- Dan Graziano, ESPN Staff Writer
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NEW ORLEANS -- We do get caught up, don't we, in Xs and Os and draft projections and debates over which incredible rookie quarterback had the best season. Football can consume us with a relentless stream of Power Rankings and game analysis and fan-partisan chest-thumping about which team stinks and which team rules.
Which is why it's nice that the NFL incorporates the Walter Payton Man of the Year Award into its Saturday night awards ceremony, along with MVP, Rookie of the Year and all of the awards that celebrate on-field accomplishment. Dallas Cowboys tight end Jason Witten is one of three finalists for the award this year, along with Arizona's Larry Fitzgerald and Cleveland's Joe Thomas, and that fact offers occasion to celebrate Witten as a man and not just a football player.
Witten's SCORE Foundation is an anti-domestic violence charity, and an outgrowth of Witten's own experience with such as a child. The emphasis of the foundation is educating young boys about the seriousness of domestic violence in order to teach them responsible adult male behavior as they transition to adulthood. It's real, substantive, on-the-ground work that seeks to solve a problem at the source as opposed simply to throwing money at a problem after it has flowered. Witten's charity funds battered women's shelters, of course, but it also places in those shelters what it calls "full-time, trained male mentors" whose job is to demonstrate positive and appropriate behavior to the children who live there.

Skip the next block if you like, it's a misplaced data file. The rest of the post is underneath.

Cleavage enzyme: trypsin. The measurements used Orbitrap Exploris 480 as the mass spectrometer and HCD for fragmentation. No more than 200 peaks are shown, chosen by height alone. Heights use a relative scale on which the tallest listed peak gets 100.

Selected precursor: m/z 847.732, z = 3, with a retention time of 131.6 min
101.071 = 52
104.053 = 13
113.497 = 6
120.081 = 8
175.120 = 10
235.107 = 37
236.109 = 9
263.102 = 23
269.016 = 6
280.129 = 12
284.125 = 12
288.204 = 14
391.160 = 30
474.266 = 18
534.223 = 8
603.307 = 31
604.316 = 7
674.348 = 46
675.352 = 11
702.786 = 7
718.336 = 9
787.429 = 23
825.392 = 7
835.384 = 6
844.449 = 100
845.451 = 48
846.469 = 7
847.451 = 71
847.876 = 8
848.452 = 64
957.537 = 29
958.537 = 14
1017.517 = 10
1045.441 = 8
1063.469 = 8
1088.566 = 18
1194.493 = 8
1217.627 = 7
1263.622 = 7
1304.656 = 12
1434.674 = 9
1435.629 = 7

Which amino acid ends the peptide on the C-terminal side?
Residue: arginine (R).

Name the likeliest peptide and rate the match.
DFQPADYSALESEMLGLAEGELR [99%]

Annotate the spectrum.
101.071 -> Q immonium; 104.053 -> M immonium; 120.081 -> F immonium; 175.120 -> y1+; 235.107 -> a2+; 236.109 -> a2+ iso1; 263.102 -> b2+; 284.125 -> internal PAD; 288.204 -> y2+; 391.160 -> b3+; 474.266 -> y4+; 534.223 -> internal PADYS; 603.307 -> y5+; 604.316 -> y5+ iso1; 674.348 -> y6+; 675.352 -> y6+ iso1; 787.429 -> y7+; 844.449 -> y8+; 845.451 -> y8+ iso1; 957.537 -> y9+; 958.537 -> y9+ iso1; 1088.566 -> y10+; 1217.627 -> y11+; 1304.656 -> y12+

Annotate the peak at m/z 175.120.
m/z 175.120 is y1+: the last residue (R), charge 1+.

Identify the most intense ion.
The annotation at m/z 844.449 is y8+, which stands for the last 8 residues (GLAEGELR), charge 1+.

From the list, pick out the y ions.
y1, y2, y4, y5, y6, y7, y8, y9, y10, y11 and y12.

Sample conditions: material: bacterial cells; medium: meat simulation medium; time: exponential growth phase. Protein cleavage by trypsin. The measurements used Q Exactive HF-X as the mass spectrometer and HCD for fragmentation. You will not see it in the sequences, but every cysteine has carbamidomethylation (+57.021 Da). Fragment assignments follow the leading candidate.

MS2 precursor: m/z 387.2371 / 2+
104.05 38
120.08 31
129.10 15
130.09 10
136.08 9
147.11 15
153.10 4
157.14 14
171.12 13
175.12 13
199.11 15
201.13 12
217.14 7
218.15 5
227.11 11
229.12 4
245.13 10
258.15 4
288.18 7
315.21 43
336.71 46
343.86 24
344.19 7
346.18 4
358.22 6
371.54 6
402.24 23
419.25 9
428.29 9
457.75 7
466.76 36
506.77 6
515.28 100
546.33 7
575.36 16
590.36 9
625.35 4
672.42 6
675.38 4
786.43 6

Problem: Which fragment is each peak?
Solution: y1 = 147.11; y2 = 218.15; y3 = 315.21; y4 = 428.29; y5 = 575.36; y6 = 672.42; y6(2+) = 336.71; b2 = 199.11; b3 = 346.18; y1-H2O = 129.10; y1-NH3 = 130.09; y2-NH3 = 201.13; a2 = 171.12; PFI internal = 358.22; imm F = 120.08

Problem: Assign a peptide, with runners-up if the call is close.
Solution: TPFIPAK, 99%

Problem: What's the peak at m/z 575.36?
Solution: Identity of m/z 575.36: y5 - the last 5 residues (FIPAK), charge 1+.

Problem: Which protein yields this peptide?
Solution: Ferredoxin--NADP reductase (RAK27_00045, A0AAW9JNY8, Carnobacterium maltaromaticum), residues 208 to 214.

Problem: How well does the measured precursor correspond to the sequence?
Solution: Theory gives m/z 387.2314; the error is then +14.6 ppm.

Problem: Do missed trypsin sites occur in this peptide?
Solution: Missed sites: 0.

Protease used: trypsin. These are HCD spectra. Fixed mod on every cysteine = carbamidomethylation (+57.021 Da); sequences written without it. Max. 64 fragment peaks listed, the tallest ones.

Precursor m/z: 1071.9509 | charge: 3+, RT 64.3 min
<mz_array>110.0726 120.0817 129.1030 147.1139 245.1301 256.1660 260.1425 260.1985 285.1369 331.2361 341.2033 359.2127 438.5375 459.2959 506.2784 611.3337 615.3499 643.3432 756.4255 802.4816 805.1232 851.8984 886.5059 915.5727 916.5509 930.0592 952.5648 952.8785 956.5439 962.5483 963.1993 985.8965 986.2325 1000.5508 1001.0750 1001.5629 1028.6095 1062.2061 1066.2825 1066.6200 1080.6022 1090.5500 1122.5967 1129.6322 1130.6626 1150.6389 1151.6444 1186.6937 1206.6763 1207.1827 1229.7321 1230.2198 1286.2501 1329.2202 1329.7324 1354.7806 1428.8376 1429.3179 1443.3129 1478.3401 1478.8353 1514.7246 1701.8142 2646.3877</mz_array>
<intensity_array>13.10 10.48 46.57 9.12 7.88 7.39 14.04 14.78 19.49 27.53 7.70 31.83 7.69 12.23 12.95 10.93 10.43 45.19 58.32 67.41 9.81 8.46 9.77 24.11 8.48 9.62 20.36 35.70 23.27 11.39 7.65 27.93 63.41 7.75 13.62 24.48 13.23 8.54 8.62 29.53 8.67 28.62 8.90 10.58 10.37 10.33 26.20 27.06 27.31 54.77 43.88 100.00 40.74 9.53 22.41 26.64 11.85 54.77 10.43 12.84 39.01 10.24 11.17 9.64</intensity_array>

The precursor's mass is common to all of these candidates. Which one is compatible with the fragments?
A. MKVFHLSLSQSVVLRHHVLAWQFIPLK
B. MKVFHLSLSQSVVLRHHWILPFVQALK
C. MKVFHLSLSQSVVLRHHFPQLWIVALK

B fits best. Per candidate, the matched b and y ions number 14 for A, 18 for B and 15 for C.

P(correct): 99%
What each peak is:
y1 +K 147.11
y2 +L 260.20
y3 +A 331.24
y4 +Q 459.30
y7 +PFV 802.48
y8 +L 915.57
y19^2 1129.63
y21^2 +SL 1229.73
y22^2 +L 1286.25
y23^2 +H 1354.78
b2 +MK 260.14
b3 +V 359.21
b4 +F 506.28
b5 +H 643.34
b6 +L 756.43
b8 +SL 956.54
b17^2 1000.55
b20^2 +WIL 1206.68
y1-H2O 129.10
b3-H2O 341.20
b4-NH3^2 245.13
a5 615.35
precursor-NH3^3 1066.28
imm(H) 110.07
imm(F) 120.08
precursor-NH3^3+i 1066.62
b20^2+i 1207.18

This stuff doesn't get mentioned enough. There are obviously many other players -- Fitzgerald and Thomas included, obviously -- who "get" the difference they as star athletes can make in their communities and their world. Witten is active in many charities in the Dallas area, and he's energetic and sincere about his involvement. A truly great player on the field, Witten is maybe even more impressive off of it as an NFL star who understands the way people view him and the importance of using his star power to affect positive change.
A lot of this blog's regular readers will be locked in Saturday night to see whether Washington's Robert Griffin III can win the Offensive Rookie of the Year award in a crowded quarterback field. And there's nothing wrong with that. It's football and it's fun and celebrating on-field accomplishment is important. I just felt like it was worth shining a bit of a light on the off-field award that's getting handed out Saturday night. Witten and his fellow nominees are worthy of that attention.